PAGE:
Classic 19th century novelist Jane Austen was back onstage at the Royal Manitoba Theatre Centre, but this time, she didn’t craft the story. Miss Bennet: Christmas at Pemberley by Lauren Gunderson and Margot Melcon is one of several adaptations or extensions of Austen, which sees her unmarried characters reach a romantic ending.
This extension may not have kept the author’s intentions for her characters. “She really wrote her novels as perfectly finished pieces in some ways,” Kathryn Ready, associate professor of 18th century literature at the University of Winnipeg, says. “I think she thinks a lot about narrative structure, and I don’t think she ever imagined writing sequels to any of these. I think she was done with each of those stories,”
“You had characters who did not get together with someone at the end, and somehow the closure has to be in every single person who is single getting married. (In) the world that Austen creates ... there are actually a lot of people who are single ... and there are enough of the marriages that are not great. Maybe she is suggesting that (marriage) is not for everybody.”
Siobhan Burland Ross is a member of the Jane Austen Society of North America and has presented on the topic of Austen adaptations. // Photo by Keeley Braunstein-Black
Siobhan Burland Ross is a member of the Jane Austen Society of North America and has presented on the topic of Austen adaptations. She says “I think (these types of adaptations) focus a lot more on the relationship of the hero and heroine than Jane did. It was clearly part of the story, but it was never all of the story in any of the novels, and in some cases, she mocked those kinds of things.”
Austen was not a politically naive woman, either.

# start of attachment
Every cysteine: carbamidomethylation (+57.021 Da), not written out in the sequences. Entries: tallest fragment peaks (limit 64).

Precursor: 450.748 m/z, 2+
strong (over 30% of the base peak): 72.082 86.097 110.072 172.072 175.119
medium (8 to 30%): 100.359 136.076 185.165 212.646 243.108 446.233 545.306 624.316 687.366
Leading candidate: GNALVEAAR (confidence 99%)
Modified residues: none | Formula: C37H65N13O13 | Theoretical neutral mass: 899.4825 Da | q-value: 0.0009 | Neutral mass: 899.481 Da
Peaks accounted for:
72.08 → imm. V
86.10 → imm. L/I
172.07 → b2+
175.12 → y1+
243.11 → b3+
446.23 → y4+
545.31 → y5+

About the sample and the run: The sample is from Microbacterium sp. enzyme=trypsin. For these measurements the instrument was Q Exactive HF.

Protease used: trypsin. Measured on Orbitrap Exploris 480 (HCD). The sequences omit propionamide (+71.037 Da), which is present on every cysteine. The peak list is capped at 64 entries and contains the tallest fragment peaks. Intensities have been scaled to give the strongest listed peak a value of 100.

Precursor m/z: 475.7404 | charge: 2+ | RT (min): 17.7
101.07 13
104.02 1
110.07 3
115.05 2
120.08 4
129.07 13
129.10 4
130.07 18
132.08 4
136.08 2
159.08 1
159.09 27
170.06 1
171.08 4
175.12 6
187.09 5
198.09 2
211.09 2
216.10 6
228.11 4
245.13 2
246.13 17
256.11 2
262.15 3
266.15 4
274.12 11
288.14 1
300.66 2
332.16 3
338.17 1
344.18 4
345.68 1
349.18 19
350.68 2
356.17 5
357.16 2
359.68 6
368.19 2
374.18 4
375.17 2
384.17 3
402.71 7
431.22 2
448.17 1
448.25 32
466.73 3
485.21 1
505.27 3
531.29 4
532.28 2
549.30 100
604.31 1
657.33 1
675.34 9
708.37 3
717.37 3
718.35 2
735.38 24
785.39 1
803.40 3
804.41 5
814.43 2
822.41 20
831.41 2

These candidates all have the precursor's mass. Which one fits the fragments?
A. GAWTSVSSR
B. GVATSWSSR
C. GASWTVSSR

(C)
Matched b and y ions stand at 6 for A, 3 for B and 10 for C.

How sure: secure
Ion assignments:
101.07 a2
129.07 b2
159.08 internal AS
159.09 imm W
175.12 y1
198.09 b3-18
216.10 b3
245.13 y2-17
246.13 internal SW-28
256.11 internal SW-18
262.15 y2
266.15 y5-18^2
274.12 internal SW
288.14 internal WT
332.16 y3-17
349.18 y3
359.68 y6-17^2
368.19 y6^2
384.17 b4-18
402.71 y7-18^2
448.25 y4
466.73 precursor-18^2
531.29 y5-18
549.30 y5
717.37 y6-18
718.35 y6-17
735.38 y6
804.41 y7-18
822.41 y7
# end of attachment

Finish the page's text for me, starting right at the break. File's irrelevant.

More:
“Austen had a father (clergyman George Austen) and brother (soldier and banker Henry Thomas Austen) who were out there in the world and doing stuff. Her brother Henry’s wife’s first husband was beheaded. She had two brothers that were sailors. They came to Canada. She knew the world, and she talked about slavery, and she talked about women’s rights, but not quite in such an overt way.” Burland Ross says.
“I think (these kind of adaptations) also ... make it seem like it was a nicer world back then, a bit of an escape to a simpler time, and we sometimes forget that if we were transplanted there, we probably wouldn’t be the ones in the big house. We would be the servants and the poor people. It’s not quite as nice as it looks, but I think it is an escape.”
The women of Austen’s time did not have the rights and freedoms women have now, and Austen’s political messages around the status of women in society may not seem relevant to the privileged, often-white audience adaptations like Christmas at Pemberley are geared toward.
“Because, in some sense, they are really period pieces, and they speak so much of their time,” Ready says. “Despite how people talk about it as universal, it is really in that moment in terms of the constraints of female life, and it is interesting that some of the 20th century, early 21st century adaptations have been in Bollywood and places where there probably are still stronger parallels between the situation of women and that historical moment in Britain.”